1Institute of Applied Synthetic Chemistry, Vienna, Austria
Opposites attract: The combination of sub- or supercritical CO2 (scCO2) and ionic liquids offer unique opportunities for process intensification. In general, the solubility of CO2 in ionic liquids increases with increasing pressure, which leads to intense investigations for the use in capture techniques, often enhanced by chemisorption. On the other hand, ionic liquids are virtually insoluble in scCO2, which renders them ideally suited for forming biphasic systems with scCO2 for multiphase catalysis.
Supercritical CO2 can be employed as a carrier for reactants and gases into the ionic liquid phase while efficiently extracting valuable products. This is particularly important for CO2 reductions since products such as CO produced during catalysis are distributed into the CO2 phase, thus preventing a build-up of CO around the catalyst. Furthermore, the benefits of ionic liquids are not limited to facilitated reaction engineering in biphasic catalytic systems. Eventually, ionic liquids may act as catalysts or cooperative media for catalysis, while CO2 can simultaneously serve as the solvent and C1 building block for fine chemicals.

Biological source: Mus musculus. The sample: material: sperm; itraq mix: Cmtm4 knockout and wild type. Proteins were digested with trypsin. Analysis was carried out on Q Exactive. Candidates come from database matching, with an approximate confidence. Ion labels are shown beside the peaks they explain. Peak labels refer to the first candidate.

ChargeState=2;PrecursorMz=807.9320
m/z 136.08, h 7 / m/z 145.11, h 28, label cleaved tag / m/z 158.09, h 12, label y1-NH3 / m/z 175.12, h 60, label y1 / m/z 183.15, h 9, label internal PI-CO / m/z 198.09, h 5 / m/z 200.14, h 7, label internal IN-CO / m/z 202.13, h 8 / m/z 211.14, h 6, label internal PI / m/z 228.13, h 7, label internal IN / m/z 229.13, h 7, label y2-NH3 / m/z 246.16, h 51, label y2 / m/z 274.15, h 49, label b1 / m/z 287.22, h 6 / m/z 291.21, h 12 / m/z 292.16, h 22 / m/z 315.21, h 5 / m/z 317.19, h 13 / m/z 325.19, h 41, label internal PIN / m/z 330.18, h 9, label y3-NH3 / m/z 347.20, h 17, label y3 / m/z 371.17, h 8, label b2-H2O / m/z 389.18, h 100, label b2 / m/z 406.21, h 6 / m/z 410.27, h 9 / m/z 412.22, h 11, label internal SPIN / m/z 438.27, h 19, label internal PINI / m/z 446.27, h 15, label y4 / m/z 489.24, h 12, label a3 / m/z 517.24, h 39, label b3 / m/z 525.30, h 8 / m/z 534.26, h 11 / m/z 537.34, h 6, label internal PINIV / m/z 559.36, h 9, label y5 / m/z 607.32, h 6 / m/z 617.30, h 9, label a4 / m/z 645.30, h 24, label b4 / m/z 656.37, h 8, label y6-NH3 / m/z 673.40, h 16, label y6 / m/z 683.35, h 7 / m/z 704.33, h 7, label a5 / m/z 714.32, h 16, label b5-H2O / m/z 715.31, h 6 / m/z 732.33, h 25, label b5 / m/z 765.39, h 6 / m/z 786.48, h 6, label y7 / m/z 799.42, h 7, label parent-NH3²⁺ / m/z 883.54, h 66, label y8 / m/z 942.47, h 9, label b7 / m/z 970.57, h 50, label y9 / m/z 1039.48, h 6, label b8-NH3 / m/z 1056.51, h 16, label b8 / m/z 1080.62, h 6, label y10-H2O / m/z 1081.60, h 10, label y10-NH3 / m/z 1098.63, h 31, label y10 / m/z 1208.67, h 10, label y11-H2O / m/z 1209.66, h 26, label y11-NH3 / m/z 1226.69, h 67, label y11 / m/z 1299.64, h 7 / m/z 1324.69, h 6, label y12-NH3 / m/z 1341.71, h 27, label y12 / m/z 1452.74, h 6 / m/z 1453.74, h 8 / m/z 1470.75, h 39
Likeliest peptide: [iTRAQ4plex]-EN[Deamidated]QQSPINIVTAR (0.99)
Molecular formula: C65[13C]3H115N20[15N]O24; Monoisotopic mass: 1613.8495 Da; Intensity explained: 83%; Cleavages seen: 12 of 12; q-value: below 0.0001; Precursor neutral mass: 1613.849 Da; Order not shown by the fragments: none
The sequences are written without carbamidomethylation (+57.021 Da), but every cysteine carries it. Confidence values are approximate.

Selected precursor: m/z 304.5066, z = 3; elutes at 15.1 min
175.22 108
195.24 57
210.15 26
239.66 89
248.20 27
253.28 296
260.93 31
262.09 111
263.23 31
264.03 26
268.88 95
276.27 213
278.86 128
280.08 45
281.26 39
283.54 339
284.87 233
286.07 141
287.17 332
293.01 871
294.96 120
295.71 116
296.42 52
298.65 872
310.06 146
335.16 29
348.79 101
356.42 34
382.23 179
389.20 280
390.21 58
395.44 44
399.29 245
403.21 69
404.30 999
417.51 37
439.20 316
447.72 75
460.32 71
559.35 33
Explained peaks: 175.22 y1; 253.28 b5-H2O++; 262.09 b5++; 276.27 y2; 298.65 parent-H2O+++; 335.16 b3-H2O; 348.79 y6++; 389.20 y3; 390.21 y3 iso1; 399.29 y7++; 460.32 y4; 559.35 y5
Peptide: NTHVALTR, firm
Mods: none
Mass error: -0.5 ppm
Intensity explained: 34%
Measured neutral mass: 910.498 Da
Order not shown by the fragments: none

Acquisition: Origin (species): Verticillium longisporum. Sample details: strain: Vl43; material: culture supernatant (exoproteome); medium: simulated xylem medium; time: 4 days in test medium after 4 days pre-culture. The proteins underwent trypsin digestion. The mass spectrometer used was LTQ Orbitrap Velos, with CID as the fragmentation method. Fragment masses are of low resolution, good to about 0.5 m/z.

This presentation will highlight different applications for combining ionic liquids and sub- or supercritical CO2 in catalysis. Examples will include waste biomass valorization in ionic liquid/scCO2 biphasic systems and catalytic processes with supported ionic liquids as catalysts. Ultimately, we will discuss the photocatalytic reduction of CO2, where ionic liquids as cooperative media play a triple role as co-catalyst activating CO2 towards reduction but also immobilize the involved catalysts and increase the solubility of CO2 compared to conventional solvents.